Pictographs that contain pictures drawn by pigments like smut, crystallized blood, ochre, that were employed by binders like animal fats, blood, seed oil and organic compounds, or a mixture of all materials mentioned above. Lorestan has the most and oldest pictographs in Iran. Yafteh cave in Lorestan has pictographs dating back to 40,000 years ago.Compared to petroglyphs, pictographs in Iran are scarce and rare.

Subject matter

The ibex, a type of goat with prominent, curved horns, is the most common image depicted in rock art.[2] Human figures are portrayed dressed and undressed, performing rituals, roping cattle, walking on foot,riding horses, and hunting.


Sites that contain pictographs are listed as follows.

  1. Lorestan Province: caves like Humian1 and Humian2, Mir Molas around Kuhdasht, Dousheh, and Kalmakareh.
  2. Hormozgan Province: Ahu cavern in Bastak
  3. Kerman Province: Lashkour Gouyeh in Meymand
  4. Northern Khorasan Province: Nargeslou cavern around Bojnord

Petroglyphs include most discovered items in Iran, extended on states as follows:

  1. East Azerbayejan: Arasbaran.
  2. West Azerbayejan : Khoreh Hanjeran around Mahabad.
  3. Isfahan: around cities like Golpayegan, Poshtkouh Khonsar, Teeran, Najaf Abad, Damab, Barzok near Kashan, Nashlaj village, Baghbaderan, and Meimeh.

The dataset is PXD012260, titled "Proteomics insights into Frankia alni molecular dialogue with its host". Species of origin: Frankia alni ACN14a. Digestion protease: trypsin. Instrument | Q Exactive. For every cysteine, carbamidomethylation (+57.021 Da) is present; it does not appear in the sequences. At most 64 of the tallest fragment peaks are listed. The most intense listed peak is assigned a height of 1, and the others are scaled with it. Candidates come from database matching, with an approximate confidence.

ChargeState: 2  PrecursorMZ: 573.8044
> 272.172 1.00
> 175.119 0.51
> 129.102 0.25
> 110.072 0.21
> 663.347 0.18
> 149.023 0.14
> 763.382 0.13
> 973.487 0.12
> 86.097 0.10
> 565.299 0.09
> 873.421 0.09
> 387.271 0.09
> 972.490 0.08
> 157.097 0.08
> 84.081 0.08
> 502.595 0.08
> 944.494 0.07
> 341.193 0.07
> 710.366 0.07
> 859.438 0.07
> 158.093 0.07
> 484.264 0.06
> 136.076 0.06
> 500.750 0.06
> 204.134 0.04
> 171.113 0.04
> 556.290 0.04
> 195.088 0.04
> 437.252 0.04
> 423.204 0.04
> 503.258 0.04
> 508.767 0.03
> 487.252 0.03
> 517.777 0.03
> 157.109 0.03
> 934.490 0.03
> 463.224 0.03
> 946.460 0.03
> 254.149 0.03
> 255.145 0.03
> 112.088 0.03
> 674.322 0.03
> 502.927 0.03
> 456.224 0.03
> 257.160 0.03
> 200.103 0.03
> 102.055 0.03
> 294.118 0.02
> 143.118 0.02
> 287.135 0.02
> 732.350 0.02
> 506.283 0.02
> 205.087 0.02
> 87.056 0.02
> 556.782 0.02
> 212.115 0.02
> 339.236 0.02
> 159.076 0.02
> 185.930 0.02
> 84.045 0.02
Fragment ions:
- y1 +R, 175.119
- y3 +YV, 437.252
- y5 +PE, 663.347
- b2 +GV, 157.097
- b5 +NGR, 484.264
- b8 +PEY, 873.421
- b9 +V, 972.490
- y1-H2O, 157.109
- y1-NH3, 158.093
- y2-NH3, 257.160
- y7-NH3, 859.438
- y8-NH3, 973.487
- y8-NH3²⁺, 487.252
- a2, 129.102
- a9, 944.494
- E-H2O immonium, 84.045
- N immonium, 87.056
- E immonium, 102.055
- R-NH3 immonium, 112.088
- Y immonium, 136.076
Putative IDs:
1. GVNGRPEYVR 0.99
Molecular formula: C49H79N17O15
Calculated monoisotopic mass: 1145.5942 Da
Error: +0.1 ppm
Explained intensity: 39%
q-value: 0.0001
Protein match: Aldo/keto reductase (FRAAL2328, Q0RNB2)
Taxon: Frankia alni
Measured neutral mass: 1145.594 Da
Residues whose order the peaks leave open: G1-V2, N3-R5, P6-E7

4. Ardebil: sites around Shahriry, Sheikh Mady, and Ghah Ghahe castle in Meshkin Shahr.
  5. Tehran: Dowlat Abad village near Shahryar, Kaftar lou mountain.
  6. Southern Khorasan: Lakh Mazar of Birjand, Tengel Ostad, Bijaem, and Nehbandan.
  7. Northern Khorasan: Nargeslou and Jorbat around Bojnord, and Bam Safi Abad near Esferayen.
  8. Khouzestan: Lam Gerdou cavern around Shushtar.
  9. Zanjan: Ejdeha cave near Veer village, around Abhar
  10. Systan and Baluchestan: [caves around] Saravan, Khash, Nikshahr, Nazil, Ghasre Ghand, and Bazman.
  11. Semnan: Chehel Dohktaran E Rashm mountain, near Damghan.
Bojnoord (nargesloo) rock arts in Iran
  1. Kerman: Meymand, Shah Firouz near Sirjan, Farash near Jiroft, Sarcheshmeh, and Rafsanjan.